Sunday 18 March 2018

The quiet, proud patch of Bible-belt America where murder is a rare occurrence

The old Lexington courthouse, which is now a museum
The old Lexington courthouse, which is now a museum
Conor Feehan

Conor Feehan

Meadowlands in Davidson County, North Carolina, is a large, sprawling estate of exclusive detached homes.

Children play on skates and bicycles in the quiet cul-de sacs as their parents watch on and chat.

Driveways are filled with large cars and gas-guzzling pick-up trucks that seem to be the favoured form of transport in this southern state.

It was here that Jason Corbett lived with Molly Martens-Corbett and his two children. Safe, secure, spacious and scenic, it's easy to see why they would choose Panther Creek Court as a home.

As soon as you drive out of Meadowlands, and onto the Friendship Ledford Road that leads you back towards the town of Lexington, you leave that manicured existence. Here you find yourself in Davidson County proper, which is more laid back and stripped down, more honest and basic.

Those all-American wooden bungalows, with the rocking chair on the porch, are dotted along the roadside interspersed with churches and prayer houses in this patch of Bible-belt USA.

The packaging plant Jason worked in is on the outskirts of the town of Lexington, and it was here that the Sheriff's Department travelled on the night Thomas Martens made his 911 call to say he had attacked Jason with a baseball bat.

Because Mr Corbett's death happened outside a recognised municipal district within Davidson County, it was the Sheriff's office, and not the police, that investigated it and prosecuted it.

Sheriff David S Grice has a lot on his hands looking after an area that spans 88km from top to bottom and some 56km across.

"Typically in Davidson County we've had many years where there have been no homicides, and many years where there have been nine or 10, but typically we average about five to seven homicides a year in Davidson County which has a population of around 160,000," he said.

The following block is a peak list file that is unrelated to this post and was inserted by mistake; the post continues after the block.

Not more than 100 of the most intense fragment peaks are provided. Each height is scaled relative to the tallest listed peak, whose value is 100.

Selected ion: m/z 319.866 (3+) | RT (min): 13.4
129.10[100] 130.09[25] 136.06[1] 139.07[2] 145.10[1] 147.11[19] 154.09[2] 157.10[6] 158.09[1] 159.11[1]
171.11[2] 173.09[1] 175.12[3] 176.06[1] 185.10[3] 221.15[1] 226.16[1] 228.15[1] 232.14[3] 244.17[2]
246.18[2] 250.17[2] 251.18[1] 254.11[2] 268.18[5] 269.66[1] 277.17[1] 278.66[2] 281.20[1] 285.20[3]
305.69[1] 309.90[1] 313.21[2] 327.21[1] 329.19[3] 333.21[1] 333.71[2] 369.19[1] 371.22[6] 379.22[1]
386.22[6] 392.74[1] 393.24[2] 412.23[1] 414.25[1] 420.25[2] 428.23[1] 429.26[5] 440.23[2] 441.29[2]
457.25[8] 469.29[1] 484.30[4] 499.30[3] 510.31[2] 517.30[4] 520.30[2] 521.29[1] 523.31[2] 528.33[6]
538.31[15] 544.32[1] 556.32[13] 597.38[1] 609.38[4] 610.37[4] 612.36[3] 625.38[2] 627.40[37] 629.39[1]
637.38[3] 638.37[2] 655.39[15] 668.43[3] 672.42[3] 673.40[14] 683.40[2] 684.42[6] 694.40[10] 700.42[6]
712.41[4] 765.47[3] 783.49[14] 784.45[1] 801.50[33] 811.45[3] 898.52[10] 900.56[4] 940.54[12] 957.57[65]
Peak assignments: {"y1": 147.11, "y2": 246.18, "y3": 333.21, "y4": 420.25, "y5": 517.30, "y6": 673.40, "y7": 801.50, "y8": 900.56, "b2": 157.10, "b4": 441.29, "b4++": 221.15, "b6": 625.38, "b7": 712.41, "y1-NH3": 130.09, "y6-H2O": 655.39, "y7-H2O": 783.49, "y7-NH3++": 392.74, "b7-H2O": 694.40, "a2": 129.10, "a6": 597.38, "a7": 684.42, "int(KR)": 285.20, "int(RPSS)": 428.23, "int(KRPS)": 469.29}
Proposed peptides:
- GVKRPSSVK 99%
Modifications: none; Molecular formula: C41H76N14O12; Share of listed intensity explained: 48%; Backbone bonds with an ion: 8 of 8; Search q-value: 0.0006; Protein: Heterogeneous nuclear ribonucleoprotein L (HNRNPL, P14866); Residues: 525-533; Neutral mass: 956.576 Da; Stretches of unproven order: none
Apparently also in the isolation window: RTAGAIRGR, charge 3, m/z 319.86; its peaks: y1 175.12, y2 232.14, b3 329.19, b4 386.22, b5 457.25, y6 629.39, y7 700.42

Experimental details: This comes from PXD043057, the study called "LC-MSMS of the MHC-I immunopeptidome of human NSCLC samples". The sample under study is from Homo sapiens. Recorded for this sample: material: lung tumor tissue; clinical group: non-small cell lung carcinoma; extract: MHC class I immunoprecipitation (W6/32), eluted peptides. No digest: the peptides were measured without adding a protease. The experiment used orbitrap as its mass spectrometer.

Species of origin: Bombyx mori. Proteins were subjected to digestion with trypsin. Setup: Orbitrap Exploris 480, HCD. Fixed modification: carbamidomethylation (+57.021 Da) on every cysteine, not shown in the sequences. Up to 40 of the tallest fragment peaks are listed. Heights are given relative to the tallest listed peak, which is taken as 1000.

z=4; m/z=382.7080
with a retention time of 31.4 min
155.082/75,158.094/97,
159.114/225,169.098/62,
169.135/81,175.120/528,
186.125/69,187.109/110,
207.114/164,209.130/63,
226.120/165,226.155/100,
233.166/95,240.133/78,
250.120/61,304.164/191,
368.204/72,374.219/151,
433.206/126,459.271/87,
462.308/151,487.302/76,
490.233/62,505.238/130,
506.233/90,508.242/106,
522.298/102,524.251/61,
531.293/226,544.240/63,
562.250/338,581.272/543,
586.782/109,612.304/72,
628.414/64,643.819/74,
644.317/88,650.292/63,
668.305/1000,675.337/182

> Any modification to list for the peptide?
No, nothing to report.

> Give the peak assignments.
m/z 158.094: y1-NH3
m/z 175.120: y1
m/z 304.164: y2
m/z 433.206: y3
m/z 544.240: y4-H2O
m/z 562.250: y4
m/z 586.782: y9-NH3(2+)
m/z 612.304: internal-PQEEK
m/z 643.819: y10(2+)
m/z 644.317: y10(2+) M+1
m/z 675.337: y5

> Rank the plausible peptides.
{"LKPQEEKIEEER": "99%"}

"We're the 10th largest county in North Carolina so we're fortunate to have that low a homicide rate. Most of our homicides involve people who are known to each other, but it's a relatively rare occurrence," he added.

Lexington is also home to the courthouse where Mr Martens and Ms Martens-Corbett went on trial, and where a host of local, national and international media outlets gathered and set up camp almost a month ago.

It's a small town, which takes pride in its old courthouse building, built in 1858, which is now a museum. The people are friendly, polite, courteous and helpful.

The gun-carrying Sheriff's officers who man the security at the new courthouse seem imposing at first as they direct you through scanners and searches but, after repeated entry and exit through the doors, they carry out their duties efficiently and with a friendly and familiar hello.

Another thing that Lexington prides itself on is being the barbecue capital of the USA. It holds a barbecue festival each autumn where restaurants showcase their talents when it comes to the oak and hickory smoking of shoulders of pork.

Presidents Clinton and George W Bush have tucked in at the eateries where the pork, coleslaw and hush puppies are served on paper or polystyrene plates, all washed down with waxed paper cups of cherry-flavour cheerwine. There are only a handful of bars and restaurants in Lexington, and not one taxi to hail.

It's sleepier than Limerick, and easy to see why a Janesboro man might feel homesick if he was living there for an extended period of time.

Irish Independent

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